`Is there one who understands me?'
So wrote James Joyce towards the end of his final work, Finnegans Wake. The question continues to be asked about the author who claimed that he had put so many enigmas into Ulysses that it would `keep the professors busy for centuries' arguing over what he meant. For Joyce this was a way of ensuring his immortality, but it could also be claimed that the professors have served to distance Joyce from his audience, turning his writings into museum pieces, pored over and admired, but rarely touched. In this remarkable book, steeped in the learning gained from a lifetime's reading, David Pierce blends word, life and image to bring the works of one of the great modern writers within the reach of every reader. With a sharp eye for detail and an evident delight in the cadences of Joyce's work, Pierce proves a perfect companion, always careful and courteous, pausing to point out what might otherwise be missed. Like the best of critics, his suggestive readings constantly encourage the reader back to Joyce's own words.
Beginning with Dubliners and closing with Finnegans Wake, Reading Joyce is full of insights that are original and illuminating, and Pierce succeeds in presenting Joyce as an author both more straightforward and infinitely more complex than we had perhaps imagined. T. S. Eliot wrote of Joyce's masterpiece, Ulysses, that it is `a book to which we are all indebted, and from which none of us can escape'. With David Pierce as a guide, the debt we owe to Joyce becomes clearer, and the need to flee is greatly reduced.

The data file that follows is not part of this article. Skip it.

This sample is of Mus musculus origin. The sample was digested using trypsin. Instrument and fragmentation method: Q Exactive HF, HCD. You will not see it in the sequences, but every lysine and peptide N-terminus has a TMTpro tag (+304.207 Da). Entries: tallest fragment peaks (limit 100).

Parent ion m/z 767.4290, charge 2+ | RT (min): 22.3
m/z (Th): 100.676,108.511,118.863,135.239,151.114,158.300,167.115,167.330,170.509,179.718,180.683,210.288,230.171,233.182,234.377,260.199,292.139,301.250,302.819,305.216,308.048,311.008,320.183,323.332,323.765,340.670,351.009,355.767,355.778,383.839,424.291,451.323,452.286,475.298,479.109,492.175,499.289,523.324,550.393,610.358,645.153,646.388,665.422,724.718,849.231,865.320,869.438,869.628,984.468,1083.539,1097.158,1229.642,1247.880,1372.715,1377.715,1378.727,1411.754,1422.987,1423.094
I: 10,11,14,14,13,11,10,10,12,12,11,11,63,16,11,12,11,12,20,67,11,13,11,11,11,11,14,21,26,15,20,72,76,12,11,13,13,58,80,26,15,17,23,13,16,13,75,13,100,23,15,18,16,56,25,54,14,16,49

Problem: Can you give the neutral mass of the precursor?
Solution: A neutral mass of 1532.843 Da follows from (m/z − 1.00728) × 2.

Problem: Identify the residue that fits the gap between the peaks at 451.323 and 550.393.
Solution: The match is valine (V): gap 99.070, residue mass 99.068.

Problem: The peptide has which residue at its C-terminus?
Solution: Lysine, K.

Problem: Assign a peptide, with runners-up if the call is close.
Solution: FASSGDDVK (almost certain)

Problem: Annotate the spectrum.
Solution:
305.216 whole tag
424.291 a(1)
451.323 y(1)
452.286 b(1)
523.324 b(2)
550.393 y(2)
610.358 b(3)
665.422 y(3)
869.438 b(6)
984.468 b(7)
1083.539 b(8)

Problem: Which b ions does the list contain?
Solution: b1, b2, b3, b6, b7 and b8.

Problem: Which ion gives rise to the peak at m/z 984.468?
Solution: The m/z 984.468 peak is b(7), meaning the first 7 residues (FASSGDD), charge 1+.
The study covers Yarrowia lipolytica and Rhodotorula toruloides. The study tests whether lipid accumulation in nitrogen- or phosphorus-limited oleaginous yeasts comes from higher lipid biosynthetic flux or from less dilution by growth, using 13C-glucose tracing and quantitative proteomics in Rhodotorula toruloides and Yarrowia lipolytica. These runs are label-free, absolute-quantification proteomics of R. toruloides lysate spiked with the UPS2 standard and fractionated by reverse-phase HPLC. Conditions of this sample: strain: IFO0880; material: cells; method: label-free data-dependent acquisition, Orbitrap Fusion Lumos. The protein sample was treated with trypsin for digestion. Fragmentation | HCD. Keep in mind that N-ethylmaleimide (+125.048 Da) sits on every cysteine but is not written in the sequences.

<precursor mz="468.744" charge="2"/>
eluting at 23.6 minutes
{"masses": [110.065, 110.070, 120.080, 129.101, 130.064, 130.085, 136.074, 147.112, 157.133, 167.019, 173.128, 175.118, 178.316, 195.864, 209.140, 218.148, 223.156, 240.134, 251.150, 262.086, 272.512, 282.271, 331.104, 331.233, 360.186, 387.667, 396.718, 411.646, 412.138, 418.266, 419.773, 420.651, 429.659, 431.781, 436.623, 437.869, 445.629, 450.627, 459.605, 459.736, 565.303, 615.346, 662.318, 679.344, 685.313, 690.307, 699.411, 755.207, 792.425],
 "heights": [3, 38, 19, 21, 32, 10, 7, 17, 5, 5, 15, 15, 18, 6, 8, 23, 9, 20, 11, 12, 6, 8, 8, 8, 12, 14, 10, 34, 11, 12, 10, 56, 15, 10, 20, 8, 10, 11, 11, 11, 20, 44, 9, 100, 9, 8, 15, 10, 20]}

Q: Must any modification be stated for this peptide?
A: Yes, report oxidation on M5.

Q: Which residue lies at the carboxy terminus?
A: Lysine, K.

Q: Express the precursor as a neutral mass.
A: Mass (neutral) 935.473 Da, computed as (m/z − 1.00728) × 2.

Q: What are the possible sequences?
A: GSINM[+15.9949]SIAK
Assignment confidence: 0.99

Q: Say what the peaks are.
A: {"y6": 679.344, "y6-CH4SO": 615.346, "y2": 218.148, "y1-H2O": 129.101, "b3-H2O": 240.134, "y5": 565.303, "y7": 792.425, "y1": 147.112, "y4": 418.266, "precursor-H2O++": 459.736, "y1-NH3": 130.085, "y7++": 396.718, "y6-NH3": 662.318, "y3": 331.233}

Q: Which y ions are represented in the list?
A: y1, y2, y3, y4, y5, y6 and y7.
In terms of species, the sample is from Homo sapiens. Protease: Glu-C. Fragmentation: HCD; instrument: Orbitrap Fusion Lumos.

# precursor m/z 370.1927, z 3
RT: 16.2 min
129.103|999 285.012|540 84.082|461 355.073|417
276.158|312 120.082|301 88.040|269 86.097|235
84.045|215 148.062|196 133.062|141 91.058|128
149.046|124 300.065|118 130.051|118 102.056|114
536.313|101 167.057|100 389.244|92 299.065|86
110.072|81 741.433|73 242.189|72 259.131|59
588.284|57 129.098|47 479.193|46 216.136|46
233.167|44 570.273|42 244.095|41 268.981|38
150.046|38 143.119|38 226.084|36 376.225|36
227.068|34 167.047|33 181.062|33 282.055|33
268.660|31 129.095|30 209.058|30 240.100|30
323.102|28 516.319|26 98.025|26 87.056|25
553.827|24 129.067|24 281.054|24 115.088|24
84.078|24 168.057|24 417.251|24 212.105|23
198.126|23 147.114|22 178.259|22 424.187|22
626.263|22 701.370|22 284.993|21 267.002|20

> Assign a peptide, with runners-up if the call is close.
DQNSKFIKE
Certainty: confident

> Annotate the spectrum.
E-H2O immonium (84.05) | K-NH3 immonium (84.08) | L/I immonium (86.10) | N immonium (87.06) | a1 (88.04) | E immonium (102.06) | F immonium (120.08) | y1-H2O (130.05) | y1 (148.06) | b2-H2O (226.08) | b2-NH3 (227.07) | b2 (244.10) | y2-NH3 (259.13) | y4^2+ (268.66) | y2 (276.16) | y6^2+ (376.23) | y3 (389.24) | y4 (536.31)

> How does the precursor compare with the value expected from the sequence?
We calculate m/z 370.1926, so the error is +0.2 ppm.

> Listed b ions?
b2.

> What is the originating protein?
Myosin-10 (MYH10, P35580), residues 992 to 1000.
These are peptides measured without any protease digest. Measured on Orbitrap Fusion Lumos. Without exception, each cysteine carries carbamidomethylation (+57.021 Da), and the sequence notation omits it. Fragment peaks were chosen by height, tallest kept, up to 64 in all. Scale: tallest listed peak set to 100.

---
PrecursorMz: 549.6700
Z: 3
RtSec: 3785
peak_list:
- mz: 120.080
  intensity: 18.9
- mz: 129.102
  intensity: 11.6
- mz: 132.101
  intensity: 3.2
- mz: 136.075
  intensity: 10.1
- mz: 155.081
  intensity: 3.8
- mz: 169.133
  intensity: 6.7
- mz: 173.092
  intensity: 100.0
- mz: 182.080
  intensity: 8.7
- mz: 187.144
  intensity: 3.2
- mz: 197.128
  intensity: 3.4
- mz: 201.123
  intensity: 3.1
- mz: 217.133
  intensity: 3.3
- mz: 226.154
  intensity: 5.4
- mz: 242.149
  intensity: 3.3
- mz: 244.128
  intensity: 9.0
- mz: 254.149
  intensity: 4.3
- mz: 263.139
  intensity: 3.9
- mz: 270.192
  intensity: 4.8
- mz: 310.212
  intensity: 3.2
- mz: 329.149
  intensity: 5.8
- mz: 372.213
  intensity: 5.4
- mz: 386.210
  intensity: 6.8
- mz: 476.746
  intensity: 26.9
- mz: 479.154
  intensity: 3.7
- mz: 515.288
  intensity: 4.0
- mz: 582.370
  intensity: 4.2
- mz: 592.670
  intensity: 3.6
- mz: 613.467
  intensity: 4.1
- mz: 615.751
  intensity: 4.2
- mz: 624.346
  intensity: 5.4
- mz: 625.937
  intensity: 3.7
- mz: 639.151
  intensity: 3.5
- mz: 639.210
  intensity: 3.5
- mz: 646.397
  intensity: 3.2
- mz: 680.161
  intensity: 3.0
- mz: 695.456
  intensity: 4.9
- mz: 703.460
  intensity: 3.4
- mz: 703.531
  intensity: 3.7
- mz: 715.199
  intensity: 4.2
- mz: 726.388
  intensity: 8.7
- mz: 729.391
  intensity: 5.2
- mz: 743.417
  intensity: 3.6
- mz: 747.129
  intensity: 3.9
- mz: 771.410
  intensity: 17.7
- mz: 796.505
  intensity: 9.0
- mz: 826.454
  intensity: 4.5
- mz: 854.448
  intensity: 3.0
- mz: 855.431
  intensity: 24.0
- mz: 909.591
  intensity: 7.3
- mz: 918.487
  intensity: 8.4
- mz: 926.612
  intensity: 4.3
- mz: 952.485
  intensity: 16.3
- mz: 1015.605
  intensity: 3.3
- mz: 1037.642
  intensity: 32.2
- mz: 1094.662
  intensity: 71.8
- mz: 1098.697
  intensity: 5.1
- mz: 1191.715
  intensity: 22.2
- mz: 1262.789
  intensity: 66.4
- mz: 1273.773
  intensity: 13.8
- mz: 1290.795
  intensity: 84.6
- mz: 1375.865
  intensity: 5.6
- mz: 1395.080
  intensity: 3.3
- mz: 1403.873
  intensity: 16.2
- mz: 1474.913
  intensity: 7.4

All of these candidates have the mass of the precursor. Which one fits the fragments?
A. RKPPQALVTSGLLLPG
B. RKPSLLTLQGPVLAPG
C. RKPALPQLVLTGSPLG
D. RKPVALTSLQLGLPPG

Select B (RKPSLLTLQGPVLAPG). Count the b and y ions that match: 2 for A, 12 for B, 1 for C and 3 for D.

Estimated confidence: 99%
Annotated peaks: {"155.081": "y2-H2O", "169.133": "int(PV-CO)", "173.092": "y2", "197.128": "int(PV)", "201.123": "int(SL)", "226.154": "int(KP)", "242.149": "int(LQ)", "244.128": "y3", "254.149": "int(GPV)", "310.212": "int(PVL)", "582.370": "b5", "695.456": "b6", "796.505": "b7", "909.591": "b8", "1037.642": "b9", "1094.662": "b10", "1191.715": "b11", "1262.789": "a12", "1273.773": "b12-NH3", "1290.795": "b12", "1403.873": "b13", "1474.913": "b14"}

"Sweeping away years of confusing and contradictory scholarly debate, Pierce brings Joyce's writing - and his characters - back to life. For anyone intending a serious study of Joyce's writing, Reading Joyce is more than just useful; it's essential." Yorkshire Evening Post "Pierce contributes richly out of his 40-year legacy in writing and teaching Joyce [and] succeeds in providing novice Joyce readers with a work that charms, enhances, and motivates. - Choice Reviews (USA) "Reading Joyceis absolutely the best kind of introductory book: not a dumbed-down crib, but an informed and passionate guide that both beginners and experts will learn from. And reading Pierce it becomes very clear why we should become students of Joyce: yes, he's difficult, but not unreadably so; yes, it takes a bit of work, but he is an addictive pleasure once you put a bit of effort in; yes, there is crazy Modernist stylistics, but, at heart, Joyce is a wonderful storyteller. At the end of Finnegans WakeJoyce famously asked "Is there one who understands me?" David Pierce can boldly step forward, and those who read this wonderful book can themselves tentatively raise a hand." Mark Thwaite, Ready Steady Book ReadingJoyce is an ideal introduction to the works of the Master. Unlike many writers on Joyce, Pierce addresses the reader on terms of equality. He tries to rescue Joyce from his reputation as a difficult writer rather than to revel self-regardingly in difficulties and complicate them with a theoretical overlay which Joyce himself would have laughed at. Pierce does not flagellate himself, as too many Joyceans do, over trifles or theories and does not expect his readers to do so either. Mr. Justice Adrian Hardiman, Supreme Court of Ireland, Joycean Scholar "Many critics of James Joyce are smart: David Pierce is also wise. Reading Joyce brilliantly and judiciously uses his experiences as a fine teacher, a major scholar - and an open, receptive reader. And few critics are so skillfully alert to the actual, material, visible world in which Joyce's works take place." Morris Beja, author of James Joyce: A Literary Life, and past President, the International James Joyce Foundation "This is a brave, richly informed, and candid book, an engaging mix of biography, auto-biography, and critical analysis. A godsend to teachers and students alike, it brilliantly demystifies Joyce, without compromising his complexity. It is a uniquely personal odyssey of discovery which all Joyceans will recognise as their own, too." Professor Terry Dolan, University College Dublin